• Getting phone calls from a computer (and a Russian-speaking one at that, and no, I don't speak Russian)
  • The fact that all of the rolls in the 32-pack of toilet paper I bought were not perforated correctly, making it a pain to rip off what you need
  • My apparent inability to eat saucy Thai noodles without splashing sauce all over my chin (not a good look Muriel)
  • Which goes together with poor quality kaffir lime leaves, which are all broken, meaning that you spend half your meal pulling little bits of leaf out of your mouth
  • Architects. In particular, transit architects. Why oh why can't they ever seem to follow basic, simple, well spelled out instructions and must instead bravely forge new paths where paths were never meant to go. (sorry, work vent).

Nothing huge in the grand scheme of things I'll grant you, but annoying all the same.

Miracles never cease

Two amazing things happened today:

My contractor actually showed up to finish all those annoying little odds and ends that accumulated over the past few months. He's been having (legitimate) health issues and kept cancelling on me, when he wasn't cancelling because he was busy working down south, or because the lintels still couldn't be repainted because the walls hadn't yet dried out enough (we had major water issues remember)... Anyway, he and his partner showed up today and completed my entire to-do list, including two extra things I asked for as a favor, with no question of any money changing hands, though I did insist on giving them a bag of dates from the box we'd received when we visited the kibbutz last week.

And thing number two I'll whisper quietly so as not to antagonize the potty training gods. Maya has been dry after school and all evening for the past two days! She's been completely trained all day at school for months now, but at home it's been a disaster, and that's an understatement. Yesterday morning as I threw up my hands in despair her teacher offered to draw a smiley face on her hand (which is a reward she really loves) the following morning if she stayed dry all evening. She did really well and couldn't wait to get her smiley this morning, and then stayed dry all afternoon and evening again today! She actually GOT UP IN THE MIDDLE OF A VIDEO not once but twice to go use the bathroom. I thought I was going to pass out I was so shocked. I've known for months that she can do it, because she goes of her own initiative all day long, but it certainly wasn't happening around our house. Fingers crossed that a few days (weeks, months, whatever) of positive reinforcement from her teachers will finally do the trick! (You're getting the irony here, right? The fact that her teacher has to reward her for behaving well at home...) Who cares, I'll take it wherever I can get it. I am SO ready to be done with the constant cleaning. Please please please please please let this be it. I wonder what kind of sacrifice would be best to offer to the potty training gods. I'd burn a diaper as an offering, but god only knows what kind of toxic crap I'd be releasing into the atmosphere...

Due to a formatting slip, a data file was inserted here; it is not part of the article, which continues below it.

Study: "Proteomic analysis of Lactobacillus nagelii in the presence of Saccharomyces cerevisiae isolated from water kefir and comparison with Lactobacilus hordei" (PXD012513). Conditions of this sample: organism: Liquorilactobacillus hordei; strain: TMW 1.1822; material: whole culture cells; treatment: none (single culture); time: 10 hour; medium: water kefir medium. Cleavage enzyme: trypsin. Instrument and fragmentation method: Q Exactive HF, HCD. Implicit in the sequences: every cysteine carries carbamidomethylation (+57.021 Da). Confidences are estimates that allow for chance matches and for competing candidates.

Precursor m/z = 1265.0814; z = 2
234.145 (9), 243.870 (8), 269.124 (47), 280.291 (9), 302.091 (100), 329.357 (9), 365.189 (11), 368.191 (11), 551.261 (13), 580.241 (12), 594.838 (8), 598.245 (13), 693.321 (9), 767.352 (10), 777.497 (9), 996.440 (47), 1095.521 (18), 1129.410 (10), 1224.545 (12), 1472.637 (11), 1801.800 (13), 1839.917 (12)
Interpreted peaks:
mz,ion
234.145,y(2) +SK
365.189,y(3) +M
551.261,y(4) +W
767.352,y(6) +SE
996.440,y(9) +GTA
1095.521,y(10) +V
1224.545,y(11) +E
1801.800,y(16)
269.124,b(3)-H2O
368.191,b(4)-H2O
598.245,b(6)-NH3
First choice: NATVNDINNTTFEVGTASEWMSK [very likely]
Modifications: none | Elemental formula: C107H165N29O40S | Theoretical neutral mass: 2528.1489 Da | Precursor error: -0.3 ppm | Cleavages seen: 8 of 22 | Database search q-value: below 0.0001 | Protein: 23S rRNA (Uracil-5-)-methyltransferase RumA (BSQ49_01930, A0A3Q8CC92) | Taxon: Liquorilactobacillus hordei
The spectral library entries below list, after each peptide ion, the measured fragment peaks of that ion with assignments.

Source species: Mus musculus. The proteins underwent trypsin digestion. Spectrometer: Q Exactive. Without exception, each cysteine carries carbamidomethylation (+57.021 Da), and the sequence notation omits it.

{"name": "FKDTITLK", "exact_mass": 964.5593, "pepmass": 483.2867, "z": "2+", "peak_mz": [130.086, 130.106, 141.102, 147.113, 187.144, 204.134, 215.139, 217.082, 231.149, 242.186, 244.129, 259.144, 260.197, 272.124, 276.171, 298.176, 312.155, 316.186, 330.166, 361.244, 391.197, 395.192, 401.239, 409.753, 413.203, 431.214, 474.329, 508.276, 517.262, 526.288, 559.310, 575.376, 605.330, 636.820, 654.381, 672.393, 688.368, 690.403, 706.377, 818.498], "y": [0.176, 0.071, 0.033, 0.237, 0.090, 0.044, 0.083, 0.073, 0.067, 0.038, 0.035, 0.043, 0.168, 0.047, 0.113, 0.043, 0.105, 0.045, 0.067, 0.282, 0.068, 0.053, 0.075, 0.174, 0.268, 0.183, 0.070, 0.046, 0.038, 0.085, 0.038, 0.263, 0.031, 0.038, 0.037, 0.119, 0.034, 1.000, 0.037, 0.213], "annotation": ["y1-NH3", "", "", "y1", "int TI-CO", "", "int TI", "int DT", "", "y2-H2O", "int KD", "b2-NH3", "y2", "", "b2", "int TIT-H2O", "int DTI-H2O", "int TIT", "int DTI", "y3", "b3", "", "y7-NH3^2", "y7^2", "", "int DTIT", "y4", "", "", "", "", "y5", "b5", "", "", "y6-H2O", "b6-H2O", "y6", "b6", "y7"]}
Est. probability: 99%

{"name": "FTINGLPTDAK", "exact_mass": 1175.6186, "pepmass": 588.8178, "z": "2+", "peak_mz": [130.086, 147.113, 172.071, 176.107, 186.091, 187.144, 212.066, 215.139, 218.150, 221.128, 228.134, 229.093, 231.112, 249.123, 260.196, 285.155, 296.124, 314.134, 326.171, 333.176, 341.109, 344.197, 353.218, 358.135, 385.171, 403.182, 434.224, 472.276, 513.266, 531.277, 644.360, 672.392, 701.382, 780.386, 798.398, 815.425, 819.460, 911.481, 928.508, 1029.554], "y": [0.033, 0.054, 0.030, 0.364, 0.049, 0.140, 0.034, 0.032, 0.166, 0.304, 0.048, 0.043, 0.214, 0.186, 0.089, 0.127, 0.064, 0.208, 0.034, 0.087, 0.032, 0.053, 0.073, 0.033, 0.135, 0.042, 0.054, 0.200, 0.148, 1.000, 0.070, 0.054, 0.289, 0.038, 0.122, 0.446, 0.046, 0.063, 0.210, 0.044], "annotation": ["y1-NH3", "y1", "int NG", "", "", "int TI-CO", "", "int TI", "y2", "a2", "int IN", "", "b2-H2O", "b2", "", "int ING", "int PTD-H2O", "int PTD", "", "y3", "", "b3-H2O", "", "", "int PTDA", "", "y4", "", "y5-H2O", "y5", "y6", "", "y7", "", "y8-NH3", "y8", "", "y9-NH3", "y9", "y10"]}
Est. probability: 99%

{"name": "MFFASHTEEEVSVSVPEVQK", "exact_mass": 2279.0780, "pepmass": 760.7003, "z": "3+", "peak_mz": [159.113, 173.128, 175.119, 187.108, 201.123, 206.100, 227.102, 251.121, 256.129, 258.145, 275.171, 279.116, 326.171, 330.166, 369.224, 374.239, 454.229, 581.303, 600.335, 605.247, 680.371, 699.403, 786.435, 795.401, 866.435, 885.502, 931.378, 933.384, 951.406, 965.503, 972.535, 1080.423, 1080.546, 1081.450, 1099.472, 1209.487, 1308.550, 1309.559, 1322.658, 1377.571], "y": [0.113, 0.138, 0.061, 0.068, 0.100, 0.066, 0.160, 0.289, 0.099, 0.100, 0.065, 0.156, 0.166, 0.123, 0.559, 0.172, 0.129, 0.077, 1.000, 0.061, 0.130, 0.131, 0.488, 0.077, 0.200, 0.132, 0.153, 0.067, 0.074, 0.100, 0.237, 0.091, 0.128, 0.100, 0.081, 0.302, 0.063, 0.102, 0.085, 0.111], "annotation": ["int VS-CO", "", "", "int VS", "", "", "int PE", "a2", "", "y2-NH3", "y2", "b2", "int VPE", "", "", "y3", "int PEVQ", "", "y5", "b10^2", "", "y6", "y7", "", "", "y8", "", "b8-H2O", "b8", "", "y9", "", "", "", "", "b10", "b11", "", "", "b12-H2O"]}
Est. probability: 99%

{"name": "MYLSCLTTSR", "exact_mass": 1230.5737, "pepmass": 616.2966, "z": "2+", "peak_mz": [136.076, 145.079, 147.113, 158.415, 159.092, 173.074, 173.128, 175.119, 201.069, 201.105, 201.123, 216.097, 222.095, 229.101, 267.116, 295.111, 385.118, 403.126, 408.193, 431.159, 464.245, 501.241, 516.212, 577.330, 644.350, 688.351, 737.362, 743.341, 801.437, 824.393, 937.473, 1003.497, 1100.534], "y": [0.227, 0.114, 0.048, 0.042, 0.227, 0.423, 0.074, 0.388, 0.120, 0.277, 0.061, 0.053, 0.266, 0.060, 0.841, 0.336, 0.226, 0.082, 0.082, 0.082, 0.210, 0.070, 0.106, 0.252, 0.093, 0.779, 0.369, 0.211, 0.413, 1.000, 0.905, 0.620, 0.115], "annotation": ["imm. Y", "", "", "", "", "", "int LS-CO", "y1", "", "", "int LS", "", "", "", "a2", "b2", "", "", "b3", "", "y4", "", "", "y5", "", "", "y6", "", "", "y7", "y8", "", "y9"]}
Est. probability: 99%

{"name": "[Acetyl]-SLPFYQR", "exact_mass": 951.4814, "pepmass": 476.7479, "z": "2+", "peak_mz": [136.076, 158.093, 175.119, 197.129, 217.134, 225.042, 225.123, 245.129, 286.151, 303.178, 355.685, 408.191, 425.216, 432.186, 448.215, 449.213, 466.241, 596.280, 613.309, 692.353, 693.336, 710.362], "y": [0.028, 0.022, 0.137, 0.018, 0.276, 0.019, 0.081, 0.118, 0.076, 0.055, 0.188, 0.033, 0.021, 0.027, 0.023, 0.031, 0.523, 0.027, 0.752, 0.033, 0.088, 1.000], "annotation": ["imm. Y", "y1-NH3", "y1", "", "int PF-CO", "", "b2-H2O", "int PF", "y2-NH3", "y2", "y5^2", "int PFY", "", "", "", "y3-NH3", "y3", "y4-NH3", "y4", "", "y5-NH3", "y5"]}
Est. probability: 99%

Wednesday, January 24, 2007

Holy Crap - Tantruming Toddler Thrown Off Plane!

As someone who's flown countless times with young children, and tried my damnedest (and succeeded, if you don't count that one hellish trip back from Maine alone with Maya, who'd already been cooped up in a car for 4 hours before we started) to keep my kids reasonably quiet and well behaved on planes (or for that matter anywhere in public), I really hope that there is more to this story than there appears! What a nightmare for the poor parents, to whom I'm going to give the benefit of the doubt and assume were also doing their utmost to keep things under control. I'm sure their tantruming child was making life miserable for everyone around them and certainly needed to be dealt with, but come on, how many people haven't been in a similarly difficult and embarrassing spot at least a few times. Throwing them off the plane and BANNING them for the next 24 HOURS seems more than a bit extreme.

Monday, January 22, 2007

International Ice Cream for Breakfast Day

What, you've never heard of this holiday? Then read on, because you're definitely missing out.